During the years 2018-2020 when the pandemic and Trump held our attention, I was caregiver to my wife of 50 years, Elaine, who had fought two bouts of breast cancer, separated by 12 years, lived to see her multiple myeloma in remission and then died in December 2020 of a return yet again of metastatic breast cancer.
In comparison with the way so many Covid people suffered and died, some separated from their loved ones, dying alone, so far beyond in import by what we mean when we say we all die alone, Elaine died at home with me. The world-wide pandemic context of my grieving for her has been and remains more than enough for me to realize that right now is the time for each of us to review our lives as mortals, a review that so much in our fame and fortune ambitions have kept out of sight.
I see mortality strongly brought to the fore in the elemental struggles of people of color just to be allowed to breathe. Their mortality is a daily presence simply because they live in a culture in which their lives can and are so haphazardly taken in this country. I see death pursuing those fleeing for their lives in Afghanistan. Death pursues and finds us inevitably but I see the disgusting ways we underwrite it, the ways we fund it, the ways we accept it not for ourselves but the price others must pay.
My thoughts regarding the way we find ourselves living as if tomorrow is promised were not triggered by this so much larger surround but by my wife’s death and the ways in which I was distracted from my life with her, ways I extrapolate beyond the personal to a culture whose economy benefits some by distracting many. We are distracted from death although it should be a bond which brings us together in life enhancing ways.
It is the elemental need of our zero sum competitive order of things to pull us all away from the fact that, as Emily Dickinson reminds us, it is our mortality that makes life so sweet: “That it will never come again/ Is what makes life so sweet.” We, however, live as if our shroud has pockets and that we take all our winnings with us, as if running from our mortality, consuming every distraction we can, is the way in which we make life sweet.
During the time I was Elaine’s caregiver, I turned to what I call the “Big Guns” of our canon in order to keep myself stable enough to be useful to Elaine as a caregiver. I re-read all of Shakespeare’s plays, Don Quixote, old and new translations of Homer, all the Greek tragedies, and kept Blake and Whitman by our bed. But what kept me most on path other than foreseeing Elaine’s death was how daily I was incited/triggered by what our president, Donald J. Trump, was broadcasting. I needed that distraction, such a noisy elephant in the room, and I have a sense so many also were distracted from Covid by this man.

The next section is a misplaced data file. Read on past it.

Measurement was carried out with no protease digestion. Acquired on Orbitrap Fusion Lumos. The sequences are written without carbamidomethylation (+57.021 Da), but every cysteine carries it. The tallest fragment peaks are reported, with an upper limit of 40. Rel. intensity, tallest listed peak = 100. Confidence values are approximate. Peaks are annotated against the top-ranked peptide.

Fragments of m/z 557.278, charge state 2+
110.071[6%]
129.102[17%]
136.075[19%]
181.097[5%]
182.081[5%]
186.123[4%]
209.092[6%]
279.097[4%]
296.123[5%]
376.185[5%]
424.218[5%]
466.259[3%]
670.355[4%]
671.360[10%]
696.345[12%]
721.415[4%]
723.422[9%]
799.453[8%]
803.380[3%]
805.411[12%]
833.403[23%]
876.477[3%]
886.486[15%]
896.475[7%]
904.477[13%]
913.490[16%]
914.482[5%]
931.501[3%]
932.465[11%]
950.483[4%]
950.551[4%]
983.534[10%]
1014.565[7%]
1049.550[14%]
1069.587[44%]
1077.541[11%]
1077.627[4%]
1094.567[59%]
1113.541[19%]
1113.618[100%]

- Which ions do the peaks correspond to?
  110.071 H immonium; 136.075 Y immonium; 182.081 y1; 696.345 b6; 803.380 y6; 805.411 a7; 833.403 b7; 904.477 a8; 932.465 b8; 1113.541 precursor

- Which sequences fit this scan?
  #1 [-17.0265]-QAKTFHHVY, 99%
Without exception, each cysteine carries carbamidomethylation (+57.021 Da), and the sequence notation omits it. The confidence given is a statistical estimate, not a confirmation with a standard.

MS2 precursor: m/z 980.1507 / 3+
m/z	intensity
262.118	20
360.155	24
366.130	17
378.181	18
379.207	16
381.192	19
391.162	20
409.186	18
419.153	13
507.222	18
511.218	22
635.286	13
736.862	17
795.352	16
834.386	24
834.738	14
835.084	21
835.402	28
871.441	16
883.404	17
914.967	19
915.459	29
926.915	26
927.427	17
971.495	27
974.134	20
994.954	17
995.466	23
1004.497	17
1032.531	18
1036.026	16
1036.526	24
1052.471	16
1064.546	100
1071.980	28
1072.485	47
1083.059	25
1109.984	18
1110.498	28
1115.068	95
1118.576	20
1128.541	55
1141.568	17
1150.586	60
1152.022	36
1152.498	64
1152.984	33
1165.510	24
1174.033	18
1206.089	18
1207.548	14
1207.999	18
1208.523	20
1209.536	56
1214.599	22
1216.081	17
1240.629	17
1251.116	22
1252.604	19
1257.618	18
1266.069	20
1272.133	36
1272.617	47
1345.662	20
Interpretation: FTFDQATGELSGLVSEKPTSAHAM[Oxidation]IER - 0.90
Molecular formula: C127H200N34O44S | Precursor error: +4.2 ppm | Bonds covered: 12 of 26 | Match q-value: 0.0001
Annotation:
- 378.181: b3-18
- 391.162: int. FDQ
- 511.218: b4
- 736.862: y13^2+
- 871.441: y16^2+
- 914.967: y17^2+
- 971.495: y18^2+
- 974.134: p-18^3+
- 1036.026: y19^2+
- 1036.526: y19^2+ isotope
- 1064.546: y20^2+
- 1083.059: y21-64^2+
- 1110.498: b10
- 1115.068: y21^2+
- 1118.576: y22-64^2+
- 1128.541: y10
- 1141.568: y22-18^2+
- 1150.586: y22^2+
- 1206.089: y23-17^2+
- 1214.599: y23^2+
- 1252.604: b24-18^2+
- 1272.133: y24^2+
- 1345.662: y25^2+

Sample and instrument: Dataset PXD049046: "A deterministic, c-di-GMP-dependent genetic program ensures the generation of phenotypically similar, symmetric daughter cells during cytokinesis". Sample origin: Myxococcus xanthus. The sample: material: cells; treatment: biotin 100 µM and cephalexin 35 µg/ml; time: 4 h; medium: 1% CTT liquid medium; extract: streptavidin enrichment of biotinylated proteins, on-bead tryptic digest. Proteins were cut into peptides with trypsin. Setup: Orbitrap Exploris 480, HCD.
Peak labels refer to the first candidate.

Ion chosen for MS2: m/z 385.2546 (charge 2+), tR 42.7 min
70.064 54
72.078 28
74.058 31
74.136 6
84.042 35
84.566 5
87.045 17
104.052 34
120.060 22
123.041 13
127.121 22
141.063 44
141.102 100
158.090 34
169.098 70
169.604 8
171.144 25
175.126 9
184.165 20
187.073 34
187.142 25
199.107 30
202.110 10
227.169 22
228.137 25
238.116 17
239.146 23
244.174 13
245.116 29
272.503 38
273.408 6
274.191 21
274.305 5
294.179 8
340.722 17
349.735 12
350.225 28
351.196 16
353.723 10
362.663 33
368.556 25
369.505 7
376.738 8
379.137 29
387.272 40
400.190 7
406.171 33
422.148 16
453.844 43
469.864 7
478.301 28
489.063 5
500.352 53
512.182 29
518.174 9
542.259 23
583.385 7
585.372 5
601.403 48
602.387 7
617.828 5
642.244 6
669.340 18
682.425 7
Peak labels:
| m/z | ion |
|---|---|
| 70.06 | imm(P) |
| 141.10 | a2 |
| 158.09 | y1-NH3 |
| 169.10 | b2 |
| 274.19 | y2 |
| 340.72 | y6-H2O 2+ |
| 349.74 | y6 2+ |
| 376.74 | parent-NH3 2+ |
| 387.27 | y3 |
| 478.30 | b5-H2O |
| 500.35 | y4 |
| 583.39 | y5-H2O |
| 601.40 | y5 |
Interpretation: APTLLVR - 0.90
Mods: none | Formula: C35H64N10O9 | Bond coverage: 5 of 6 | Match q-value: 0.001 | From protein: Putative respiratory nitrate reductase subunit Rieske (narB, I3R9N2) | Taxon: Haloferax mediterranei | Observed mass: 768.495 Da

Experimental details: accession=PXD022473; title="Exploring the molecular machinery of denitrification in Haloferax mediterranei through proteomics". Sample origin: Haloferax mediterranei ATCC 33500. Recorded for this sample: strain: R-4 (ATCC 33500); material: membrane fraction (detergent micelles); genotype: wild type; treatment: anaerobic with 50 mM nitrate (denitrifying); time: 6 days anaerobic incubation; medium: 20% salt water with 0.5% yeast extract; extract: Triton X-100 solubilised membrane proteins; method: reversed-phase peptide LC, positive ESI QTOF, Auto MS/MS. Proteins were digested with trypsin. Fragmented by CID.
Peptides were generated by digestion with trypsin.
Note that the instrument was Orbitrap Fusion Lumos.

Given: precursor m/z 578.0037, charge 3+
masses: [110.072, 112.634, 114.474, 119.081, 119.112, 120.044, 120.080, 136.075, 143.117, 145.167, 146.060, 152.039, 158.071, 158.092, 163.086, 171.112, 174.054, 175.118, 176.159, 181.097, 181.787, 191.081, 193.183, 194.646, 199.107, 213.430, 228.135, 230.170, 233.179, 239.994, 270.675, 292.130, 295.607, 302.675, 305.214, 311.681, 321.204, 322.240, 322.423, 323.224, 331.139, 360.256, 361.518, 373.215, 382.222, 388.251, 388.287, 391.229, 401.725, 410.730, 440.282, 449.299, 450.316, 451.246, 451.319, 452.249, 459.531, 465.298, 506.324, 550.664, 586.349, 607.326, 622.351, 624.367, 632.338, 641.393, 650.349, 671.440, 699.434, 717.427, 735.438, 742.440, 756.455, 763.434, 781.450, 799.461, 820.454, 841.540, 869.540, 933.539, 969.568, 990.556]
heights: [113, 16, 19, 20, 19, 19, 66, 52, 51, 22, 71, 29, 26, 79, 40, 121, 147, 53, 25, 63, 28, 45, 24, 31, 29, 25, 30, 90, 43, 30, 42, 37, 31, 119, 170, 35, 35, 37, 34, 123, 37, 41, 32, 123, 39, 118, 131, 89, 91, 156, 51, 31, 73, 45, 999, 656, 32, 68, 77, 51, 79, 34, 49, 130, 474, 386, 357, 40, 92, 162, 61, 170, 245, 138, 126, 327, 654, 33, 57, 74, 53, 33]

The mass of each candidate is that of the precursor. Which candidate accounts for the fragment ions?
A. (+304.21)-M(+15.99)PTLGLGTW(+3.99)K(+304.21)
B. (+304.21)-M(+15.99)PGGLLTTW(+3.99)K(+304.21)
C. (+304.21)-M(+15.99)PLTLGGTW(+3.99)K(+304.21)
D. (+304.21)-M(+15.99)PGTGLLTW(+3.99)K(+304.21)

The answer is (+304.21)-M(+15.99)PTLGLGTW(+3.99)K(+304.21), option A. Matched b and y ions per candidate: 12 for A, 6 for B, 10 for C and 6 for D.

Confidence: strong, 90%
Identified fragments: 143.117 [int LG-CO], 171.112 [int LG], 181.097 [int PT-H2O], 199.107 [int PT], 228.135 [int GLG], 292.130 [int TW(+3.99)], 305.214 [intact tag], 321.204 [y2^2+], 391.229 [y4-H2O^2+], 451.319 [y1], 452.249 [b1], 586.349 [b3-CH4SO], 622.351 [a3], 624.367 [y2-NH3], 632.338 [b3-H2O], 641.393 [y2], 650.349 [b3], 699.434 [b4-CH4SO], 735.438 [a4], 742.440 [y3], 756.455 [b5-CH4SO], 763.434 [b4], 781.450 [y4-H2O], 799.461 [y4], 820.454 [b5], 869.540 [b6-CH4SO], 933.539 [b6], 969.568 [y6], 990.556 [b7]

I put my thoughts regarding the inconceivability of what was emanating, via Twitter, from the highest office in the land in weekend articles I wrote for four years for CounterPunch. I found a home there not only because Jeffrey St. Clair had no problem with a “long form essay” but also because I could, without editorial scolding, lash both Liberals and Conservatives, refusing to see that “The Truth” was out here and not there, there and not here, that truth was buried in the contexts of our seeing and our seeing had become unreachably divided. I did not have to hold back the fears I had of how “social” media would put a bullhorn in the hands of those who for centuries had burnt themselves out in private, shouting their idiocies, conspiracy theories, irrationalities, and their unfounded “alternative” facts in their own bathroom mirrors. All these are now unleashed in cyberspace.
I see no individual freedom in this chaotic communication when such hyped freedom is either dazed and confused by the endless roll of toilet tissue emanating from cyberspace, or captured/confined within views that cannot stand any level of critical examination.
I do not here want to pursue any of this now as Elaine’s death and my contemplation of death itself since the morning she died has brought up questions that have no politics and brought me not to answers but a kind of wonderment. Denying death as the only external reference point in our lives is a necessity if profit to shareholders and return on investment are to be held as the summum bonum of our lives. I’ve understood and rejected this but at the same time I have not been free of priorities which our cultural has absorbed. I am personally imbricated in the cultural. Elaine’s death revealed what I had not seen. I absorbed through much questioning a sustaining notion of death; I found a place in our culture for what had been given no place.